In the SCOPE study, where community-dwelling older adults (75 years and older) from 7 European countries within a wide range of kidney function were evaluated (from normal to stage 4 CKD, therefore excluding patients with ESRD); one of ten community-dwelling older adults had sarcopenia, and 6% of the evaluated participants had severe sarcopenia. Women had higher rates of low muscle mass and more often exhibited low physical performance than men; and although sarcopenia was present in 11.3% of women and 9.6% of men, and severe sarcopenia in 6.5% of women and 5.4% of men, differences were not statistically significant. Our study found that a higher prevalence of sarcopenia is observed among participants with poorer kidney function categories (CKD stages 3–4) compared with participants with better kidney function categories (CKD stages 1–2), irrespective of the equation used to estimate eGFR (BIS, CKD-EPI or FAS), with prevalence rates of 13.9, 14.2 and 12.7% respectively, according to the EWGSOP2 revised criteria for sarcopenia [12]. These findings are clinically relevant, especially when considering that sarcopenia may affect mobility and increase the risk of falls among older individuals. Indeed, muscle mass and strength were formerly found to be linearly associated with mobility impairment [32], and the contribution of sarcopenia to unexplained falls is still to be elucidated [33]. Thus, our results suggest that the assessment of sarcopenia may be helpful in identifying older CKD patients at risk of falling and implementing inherent preventive measures.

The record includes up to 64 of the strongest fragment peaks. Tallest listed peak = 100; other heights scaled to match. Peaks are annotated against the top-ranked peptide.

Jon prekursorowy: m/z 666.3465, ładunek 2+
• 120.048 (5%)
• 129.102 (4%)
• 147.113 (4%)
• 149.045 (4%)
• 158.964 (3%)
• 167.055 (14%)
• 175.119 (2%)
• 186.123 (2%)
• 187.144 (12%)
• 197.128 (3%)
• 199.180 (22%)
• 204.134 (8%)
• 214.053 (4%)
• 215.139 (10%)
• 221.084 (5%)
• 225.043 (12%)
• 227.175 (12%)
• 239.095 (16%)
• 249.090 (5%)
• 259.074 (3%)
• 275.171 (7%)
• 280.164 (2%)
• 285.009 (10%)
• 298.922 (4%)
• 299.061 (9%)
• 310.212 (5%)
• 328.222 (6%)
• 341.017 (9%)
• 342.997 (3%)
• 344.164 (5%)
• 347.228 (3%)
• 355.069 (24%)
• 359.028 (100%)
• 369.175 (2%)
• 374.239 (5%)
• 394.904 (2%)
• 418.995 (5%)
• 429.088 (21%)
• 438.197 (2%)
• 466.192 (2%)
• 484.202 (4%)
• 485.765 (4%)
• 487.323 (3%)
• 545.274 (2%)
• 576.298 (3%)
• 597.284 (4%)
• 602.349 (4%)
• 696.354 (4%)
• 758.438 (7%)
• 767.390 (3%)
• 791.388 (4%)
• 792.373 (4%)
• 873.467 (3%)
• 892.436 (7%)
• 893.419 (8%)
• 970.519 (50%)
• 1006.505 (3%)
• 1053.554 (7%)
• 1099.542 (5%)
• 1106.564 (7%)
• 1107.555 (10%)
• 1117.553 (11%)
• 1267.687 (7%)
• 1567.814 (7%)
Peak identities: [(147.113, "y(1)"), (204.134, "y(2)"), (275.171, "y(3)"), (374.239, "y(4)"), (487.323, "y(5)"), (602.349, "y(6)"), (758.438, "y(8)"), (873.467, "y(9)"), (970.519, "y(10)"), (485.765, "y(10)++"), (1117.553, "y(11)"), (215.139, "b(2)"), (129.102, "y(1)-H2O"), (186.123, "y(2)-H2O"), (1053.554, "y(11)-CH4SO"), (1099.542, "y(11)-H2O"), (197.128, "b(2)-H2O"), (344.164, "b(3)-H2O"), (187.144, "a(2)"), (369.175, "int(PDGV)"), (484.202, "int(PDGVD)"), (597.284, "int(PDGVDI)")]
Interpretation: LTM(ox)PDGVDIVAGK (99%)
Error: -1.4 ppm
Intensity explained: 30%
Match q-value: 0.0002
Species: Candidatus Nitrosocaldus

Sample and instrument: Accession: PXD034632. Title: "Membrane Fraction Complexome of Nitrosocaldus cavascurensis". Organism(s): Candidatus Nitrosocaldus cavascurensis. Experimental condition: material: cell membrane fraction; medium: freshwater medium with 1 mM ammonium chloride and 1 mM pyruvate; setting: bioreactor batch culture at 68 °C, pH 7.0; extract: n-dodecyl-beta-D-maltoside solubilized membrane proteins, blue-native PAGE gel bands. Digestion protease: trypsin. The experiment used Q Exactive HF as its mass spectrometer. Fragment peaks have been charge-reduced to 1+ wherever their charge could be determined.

Previous studies have found differences in prevalence estimates of sarcopenia when operational criteria proposed from various existing consensus were compared [9,10,11]. A recent systematic review and meta-analysis [10] found higher prevalence rates when a single measure of muscle mass was used to define sarcopenia instead of composite definitions, and that prevalence estimates also depended on the use of BIA vs. dual-energy X-ray absorptiometry (DXA) to assess muscle mass, the cut-off points employed or even the method of adjustment for body size. Recently, EWGSOP2 criteria have been found to yield lower prevalence estimates (9.3% overall, 11.9% in men and 6.7% in women) than EWGSOP criteria (20.8% overall, 25.5% in men and 16.2% in women) [11]. The combination of different tools and adjustments also impacted prevalence rates; specifically, the use of grip strength and ASM to define sarcopenia yielded a prevalence of 11.7%, resembling that observed in the SCOPE study though differing on the gender predominance; likewise, the use of grip strength, ASM and SPPB to define severe sarcopenia yielded a prevalence of 2.2%. Other recent studies in community-dwelling older adults have used EWGSOP2 criteria [34, 35] with varying prevalence rates of sarcopenia (20 and 3.4% respectively) and severe sarcopenia (1.8% vs. 3.2%), though different assessment methods were employed.